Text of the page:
Mobility according to the second molar

Excavated in the 1950s and 1990s, the Barmaz site at Collombey-Muraz in the Chablais region of Valais is one of the oldest remains of agro-pastoral societies in western Switzerland that has preserved human remains. It includes two necropolises containing the remains of about seventy individuals. For her master’s degree, Déborah Rosselet-Christ, the first author of the study, selected 49 of them (as many women as men) from whom she systematically took collagen samples from certain bones, as well as enamel fragments from their second molars.

“The second molar is a tooth whose crown is formed between the ages of three and eight,” explains the researcher.

“Once formed, tooth enamel is not renewed for the rest of life. Its chemical composition reflects the environment in which its owner lived during childhood. Strontium (Sr) is a good indicator of mobility. The abundance ratio between the two its isotopes – that is, their proportion – varies greatly depending on the age of the surrounding rocks.

Analysis of strontium isotope ratios in 49 individuals from Barmaz reveals a high degree of homogeneity in most of them and significantly different values ​​in only 14% of the samples, indicating a different origin.

“The technique makes it possible to determine that these are individuals who did not live the first years of their lives in the place where they are buried, but it is more difficult to determine where they come from,” says Jocelyne Desideri, senior lecturer at Laboratory of African Archeology and Anthropology at UNIGE Faculty of Science, last author of the article.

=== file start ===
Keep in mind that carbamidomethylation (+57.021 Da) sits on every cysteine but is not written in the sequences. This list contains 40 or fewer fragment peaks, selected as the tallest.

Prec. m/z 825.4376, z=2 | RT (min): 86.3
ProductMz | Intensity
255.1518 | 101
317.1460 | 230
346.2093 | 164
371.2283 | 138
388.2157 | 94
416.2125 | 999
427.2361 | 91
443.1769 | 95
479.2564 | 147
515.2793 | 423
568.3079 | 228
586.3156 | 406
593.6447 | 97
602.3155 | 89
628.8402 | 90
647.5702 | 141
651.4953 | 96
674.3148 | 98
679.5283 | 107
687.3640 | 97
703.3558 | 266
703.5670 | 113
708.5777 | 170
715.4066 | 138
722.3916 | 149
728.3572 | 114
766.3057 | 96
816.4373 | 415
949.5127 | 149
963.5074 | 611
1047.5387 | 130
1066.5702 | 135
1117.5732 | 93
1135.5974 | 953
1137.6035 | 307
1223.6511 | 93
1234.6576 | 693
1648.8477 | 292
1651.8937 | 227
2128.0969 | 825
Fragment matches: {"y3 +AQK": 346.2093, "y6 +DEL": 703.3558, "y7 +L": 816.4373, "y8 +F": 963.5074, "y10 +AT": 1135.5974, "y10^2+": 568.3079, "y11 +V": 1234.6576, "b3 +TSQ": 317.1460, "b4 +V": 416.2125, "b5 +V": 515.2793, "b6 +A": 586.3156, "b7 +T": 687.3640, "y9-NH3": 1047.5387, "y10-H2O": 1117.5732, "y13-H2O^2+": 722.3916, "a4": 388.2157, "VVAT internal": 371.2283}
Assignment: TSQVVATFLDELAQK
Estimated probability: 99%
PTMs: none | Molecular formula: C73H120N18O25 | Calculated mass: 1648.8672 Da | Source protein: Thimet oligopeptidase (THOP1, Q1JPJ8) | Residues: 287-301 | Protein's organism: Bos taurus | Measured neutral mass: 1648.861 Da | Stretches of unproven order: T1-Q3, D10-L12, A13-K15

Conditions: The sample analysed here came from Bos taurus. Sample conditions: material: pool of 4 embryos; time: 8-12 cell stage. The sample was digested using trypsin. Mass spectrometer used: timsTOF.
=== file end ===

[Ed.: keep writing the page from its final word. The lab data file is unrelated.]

“Our results show that people were on the move at that time. This is not surprising, as several studies have highlighted the same phenomenon in other places and at other times during the Neolithic period.”

Diet recorded in collagen

Collagen is used to determine the isotope ratios of carbon (δ13C), nitrogen (δ15N) and sulfur (δ34S). Each measurement provides information on specific aspects of the diet, such as categories of plants according to the type of photosynthesis they use, the amount of animal protein or the intake of aquatic animals.

As bones are constantly renewed, the results are only relevant to the last years of an individual’s life. That said, the scientists were able to conclude that these former inhabitants of the Barmaz region had a diet based on terrestrial (rather than aquatic) sources, with a very high consumption of animal protein.